5 Things Not To Do When You’re In Business

Here are the top 5 things not to do when you’re running a business:

1. Let your ego run away with you

They say that power corrupts, and absolute power corrupts absolutely.  If you’re making $10,000 a month and your business is growing, you feel quite a bit of power.  That can lead to an inflated ego.  If your ego gets too big, you can make some bad business decisions.

So, if you are presented with a problem and you need to come up with a solution, best to put away your ego and evaluate the problem in the full light of day, unclouded by emotions.  If you let your ego or emotions rule your decisions, that can lead to some very bad places.

2. Piss off your only vendor

Ah, sometimes you just want to tell it like it is. Your vendor sucks. They deliver the product when they want to. Sometimes they lose your order. They can demand that you sell their product in certain ways. They can be impossible when you want advertising approval. Ok, they suck and you just want to tell them to go to hell. Then what?  If this is your only vendor and they are the only vendor of a best-selling product, well you have to play the game their way because you have no other choice.  Go out and find a new vendor of the product, or find another great product, but in the mean time the best policy is to be as nice as possible to this one.

3. Piss off your biggest customer

Nothing can put you out of business faster than by losing a customer that makes up more than 50% of your business. The best policy, in fact, is to not piss off any customer because customers are expensive to acquire. I have to admit, sometimes there are situations that you can do nothing about, but if you can do something you should do it.

4. Piss off the people you depend on

Are you busy, I mean really busy?  You need the people that work for you and you should do everything you can for them.  Otherwise, you are going to take on a boatload of new work that you hired them to help you with.  If they are doing a really good job, reward them in some way.  If they are lazy, cut them loose.  But don’t make their life a living hell.  This is not fair for them or you.  You either need them or you don’t, choose.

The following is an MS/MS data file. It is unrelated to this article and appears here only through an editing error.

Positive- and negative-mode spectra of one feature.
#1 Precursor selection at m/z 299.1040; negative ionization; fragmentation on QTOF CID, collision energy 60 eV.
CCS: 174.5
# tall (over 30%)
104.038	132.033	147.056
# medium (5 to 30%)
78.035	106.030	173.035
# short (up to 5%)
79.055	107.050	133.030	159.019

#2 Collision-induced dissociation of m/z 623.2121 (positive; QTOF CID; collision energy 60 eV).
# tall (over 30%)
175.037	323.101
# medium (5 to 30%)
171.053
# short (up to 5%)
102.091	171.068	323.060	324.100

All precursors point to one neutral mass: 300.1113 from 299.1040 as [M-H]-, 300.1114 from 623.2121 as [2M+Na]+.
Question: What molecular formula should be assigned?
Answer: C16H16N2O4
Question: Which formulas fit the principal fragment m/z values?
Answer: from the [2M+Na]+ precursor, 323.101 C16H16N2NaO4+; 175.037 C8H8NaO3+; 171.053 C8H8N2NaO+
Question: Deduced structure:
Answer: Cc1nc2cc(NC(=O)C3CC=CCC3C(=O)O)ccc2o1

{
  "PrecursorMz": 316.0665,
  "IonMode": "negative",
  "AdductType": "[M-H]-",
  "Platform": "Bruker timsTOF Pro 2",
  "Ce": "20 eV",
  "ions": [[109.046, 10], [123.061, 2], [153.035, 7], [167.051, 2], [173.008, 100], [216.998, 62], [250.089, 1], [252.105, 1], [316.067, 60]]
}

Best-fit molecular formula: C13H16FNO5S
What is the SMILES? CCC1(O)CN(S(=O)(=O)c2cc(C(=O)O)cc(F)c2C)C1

5. Do other stupid things that lead to expensive mistakes

Mistakes are expensive so decisions are best made methodically rather than hastily.  Sometimes you need to make quick decisions but most of the time you can take a few hours or days to evaluate the situation.  Best to do this than to make a quick decision that costs tons.  Oh, and by the way, cheap goods and services sometimes have high costs, so evaluate well.  Better to pay a few dollars more for quality.

So what would you add to this list?

3 comments

  • Nice list. A few items to avoid in small business would be:
    1. Don’t neglect accounts recievables – assuming people will pay. Ensure contractual obligations, terms of agreement and payment obligations upfront.
    2. Avoid exhaustion
    3. Neglect marketing
    4. Aviod debt

  • Brian E. Satterlee

    Hi Mick, thank you for your list. Could I respond?

    1. Don’t neglect accounts receivable

    I agree that you should follow up and make sure people pay. How this is approached depends on the kinds of customers you work with… approach should be considered strategically. Most people are honest and will pay, believe it or not. Often people are unable to pay.

    2. Avoid exhaustion

    Totally agree. Check out my article “Burn Out Is A Killer”

    3. Neglect Marketing

    Knowing your customer is extremely important. Marketing is an important part of getting to know your customer and *must* be done prior to a sales campaign. It is a soft discipline though, and small business people often don’t know how to do marketing research and strategy.

    4. Avoid debt

    Being debt free is not always the best way to do business… however, it is a noble goal. Borrowing may be a necessity for equipment or large amounts of inventory, so make sure to analyze your need to borrow to see if it makes sense.

  • Hey Brian thanks for the follow up! I completely agree with your #3. As far as #4 – your point is well taken. Either way is has to be managed…
    Another item I forget to mention was DON’T neglect tax requirements – get an accountant beforehand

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